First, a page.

If you take a closer look at a cannabis bud, you’ll notice it is made from several different parts: tiny leaves wrapped around bulky knobs, sugary crystals, and delicate orange hairs. You may wonder what all these formations are and what roles they play in the overall scheme of things.
This article is a brief overview of cannabis anatomy that aims to help you gain a better understanding of the cannabis plant in its full form. Unfortunately, restrictive laws make it very difficult to find real, living cannabis plants. This guide will hopefully help you understand where your favorite strain comes from.
Male And Female Plants
While cannabis plants can be male, female or hermaphrodite, the flowers in your jar come from a female plant.
- Female plants produce big flowers that end up as round or pointed buds while male plants produce some tiny pollen sacs located at the base of the leaves.
- Male plants pollinate female flowers, thus initiating the seed production. However, the powerful flowers we consume actually originate from seedless female plants that are known as sinsemilla. These plants produce big cannabinoid-rich buds with no seeds.
- Hermaphrodite plants are rather rare and they feature both male and female reproductive organs. This enables the plant to pollinate itself during the flowering season. As self-pollination spoils the seedless sinsemilla flowers and passes on hermaphroditic genes, growers aren’t too fond of it.
Growers can control the sex of their plants by creating new, genetically identical strains coming from the parent plant. They may also use a special breeding technique that enables them to obtain feminized seeds.
The Anatomy Of A Cannabis Plant
The cannabis plant contains a series of structures, many of which being common to all flowering plants species. The stems of these plants are long and thin. The iconic fan leaves grow from areas known as nodes. By the time the plant grows large enough, unique and intricate designs start forming, giving the plant its specific look.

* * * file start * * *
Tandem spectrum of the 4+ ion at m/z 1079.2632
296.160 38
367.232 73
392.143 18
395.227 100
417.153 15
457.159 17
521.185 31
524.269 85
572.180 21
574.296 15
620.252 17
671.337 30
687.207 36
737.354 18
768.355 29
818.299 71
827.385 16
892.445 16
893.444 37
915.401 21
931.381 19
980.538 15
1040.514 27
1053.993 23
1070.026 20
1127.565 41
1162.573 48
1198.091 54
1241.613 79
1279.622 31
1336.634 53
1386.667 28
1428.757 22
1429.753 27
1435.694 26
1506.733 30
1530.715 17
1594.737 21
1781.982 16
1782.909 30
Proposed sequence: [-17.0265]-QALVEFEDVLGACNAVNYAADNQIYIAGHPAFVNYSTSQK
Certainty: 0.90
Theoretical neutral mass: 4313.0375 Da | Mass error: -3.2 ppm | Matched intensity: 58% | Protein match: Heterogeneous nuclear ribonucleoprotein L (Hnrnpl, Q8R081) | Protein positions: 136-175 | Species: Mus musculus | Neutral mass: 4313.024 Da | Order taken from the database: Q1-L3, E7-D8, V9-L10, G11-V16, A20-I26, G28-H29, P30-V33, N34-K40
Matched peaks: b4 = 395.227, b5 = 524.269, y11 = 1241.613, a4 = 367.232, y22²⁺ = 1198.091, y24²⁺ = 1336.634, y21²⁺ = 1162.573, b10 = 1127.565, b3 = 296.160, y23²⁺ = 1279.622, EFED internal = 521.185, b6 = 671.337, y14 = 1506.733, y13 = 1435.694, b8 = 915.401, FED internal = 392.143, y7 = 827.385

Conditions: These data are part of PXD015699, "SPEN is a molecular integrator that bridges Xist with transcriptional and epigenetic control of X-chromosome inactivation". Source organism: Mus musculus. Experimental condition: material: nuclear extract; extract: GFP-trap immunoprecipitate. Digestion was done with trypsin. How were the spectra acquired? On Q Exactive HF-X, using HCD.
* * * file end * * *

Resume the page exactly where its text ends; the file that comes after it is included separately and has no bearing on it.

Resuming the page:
A cola is a cluster of buds growing tightly together. Each plant features many smaller colas that form along the lower branches, and a unique, bigger cola that forms at the very top of the plant. This top cola is also known as the apical bud.
Pistil And Stigma
The pistil is the organ that contains the reproductive parts of the plant. The hairlike strands around the pistil are known as stigmas. The role of the stigmas is to collect pollen from male plants. The initial color of the stigmas is white, but they gradually turn to yellow, orange, red, and even dark brown as the plant reaches maturity. Stigmas play a very important role in reproduction, but don’t contribute to the taste or the potency of the flower.
Bract And Calyx
The bract is the part of the plant that encapsulates the female sex organs. They look like green leaves that are covered in resin glands. The bracts are responsible for producing the highest concentration of cannabinoids. The calyx is enclosed by bracts, and it is invisible to the naked eye. It is nothing else than a transparent layer that covers the ovule of the female plant.
The cannabis bud features a crystal resin blanket which is impossible to miss. This resin (known as “kief” when it dries) represents the secretion of the mushroom-shaped glands of the leaves, calyxes and stems. Initially, tricomes were developed to protect the plant against predators. They are used to extract terpenes, the dazzling aromatic oils you may have already heard about, and therapeutic cannabinoids such as CDB and THC. Trichomes and their resin are the base of the hash production.